Ariel has toyed with the idea of a Nomad-style vehicle since the early days of the Atom, but the job of continuing the development of the Atom, coupled with the launch of the highly successful Ace motorcycle, kept intruding.
However, the Nomad project made progress in recent times when taken on by the Ariel founder’s son, Henry Siebert-Saunders, whose interest in off-roading encouraged him to complete the prototype and lead its development on terrain normally reserved for conventional, slow and heavy 4x4s.
“We’ve tested the Nomad on a variety of race circuits and proving grounds, as well as on various private tracks including well known WRC stages, winch challenge courses and closed forest roads,” said Siebert-Saunders.
“The idea was to subject our two-wheel-drive car to tests worthy of a conventional 4x4, because we reckoned its compactness, torque and light weight would compensate for its lack of four-wheel drive. So far we’ve been right and the Nomad has lapped it up, to the extent that the whole thing adds up to a whole new kind of driving fun.”
The close resemblance of the Nomad’s essential structure to that of the Atom’s original bronze-welded chassis is obvious, but the Nomad also has an enveloping rollover structure that conveniently provides A-pillars for an optional windscreen.
The instrument pod, gearlever for the six-speed manual transmission and the pedal box are all recognisable, while the completely different suspension layout ditches the Atom’s inboard set-up to provide the much longer travel and carry the much fatter and taller wheels and tyres needed by a car with the Nomad’s priorities.
The car features a selection of abbreviated polythene body panels, including a nose cone, engine cover, damper covers, mudguards and bonnet. Standard cars keep many of these panels black — as Atoms do — but owners will be able to choose from a wide number of custom variations, including a variety of colours for the tubular chassis frames. Add-ons such as roof lights, nerf bars, luggage racks and special exhausts are certain to be popular.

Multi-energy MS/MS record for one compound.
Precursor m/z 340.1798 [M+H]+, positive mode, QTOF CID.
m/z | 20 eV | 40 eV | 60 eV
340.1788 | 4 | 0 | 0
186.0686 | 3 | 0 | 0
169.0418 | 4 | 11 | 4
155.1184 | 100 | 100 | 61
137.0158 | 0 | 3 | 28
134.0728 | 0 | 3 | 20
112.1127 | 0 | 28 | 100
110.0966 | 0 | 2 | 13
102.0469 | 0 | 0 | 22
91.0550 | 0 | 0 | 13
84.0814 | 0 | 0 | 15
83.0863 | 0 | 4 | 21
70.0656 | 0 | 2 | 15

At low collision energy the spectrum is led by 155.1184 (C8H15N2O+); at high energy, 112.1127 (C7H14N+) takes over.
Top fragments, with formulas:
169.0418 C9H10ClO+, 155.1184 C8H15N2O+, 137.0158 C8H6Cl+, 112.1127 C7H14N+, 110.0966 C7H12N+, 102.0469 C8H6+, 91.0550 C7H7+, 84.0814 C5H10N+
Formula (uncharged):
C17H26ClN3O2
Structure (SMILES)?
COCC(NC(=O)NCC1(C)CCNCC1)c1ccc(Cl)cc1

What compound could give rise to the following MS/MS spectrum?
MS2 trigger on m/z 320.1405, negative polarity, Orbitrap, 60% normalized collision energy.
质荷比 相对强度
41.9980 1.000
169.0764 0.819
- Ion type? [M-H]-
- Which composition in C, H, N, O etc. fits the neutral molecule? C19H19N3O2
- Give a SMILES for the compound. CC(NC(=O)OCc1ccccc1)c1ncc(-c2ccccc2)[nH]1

There are likely to be optional seats, too, although the standard set-up, closely related to an original Atom’s one-piece moulding for two people, is attractive and space-efficient.
As with the Atom, owners will be offered a wide selection of optional dampers, brakes and wheel/tyre combinations, although the prototype’s 235/75 R15 tyres have proved to be well up to the job. Siebert-Saunders confirmed to Autocar at the Autosport International show that there is scope for increased adjustability on future Nomad models.
"Inevitably, we will go the same route we have with the Atom, as the Nomad is a fixed set-up at the moment," he said. "We could make the Nomad more adjustable."
As with the Atom, Ariel says it plans to build up to 100 examples per year of the Nomad.
Read the Ariel Nomad review here.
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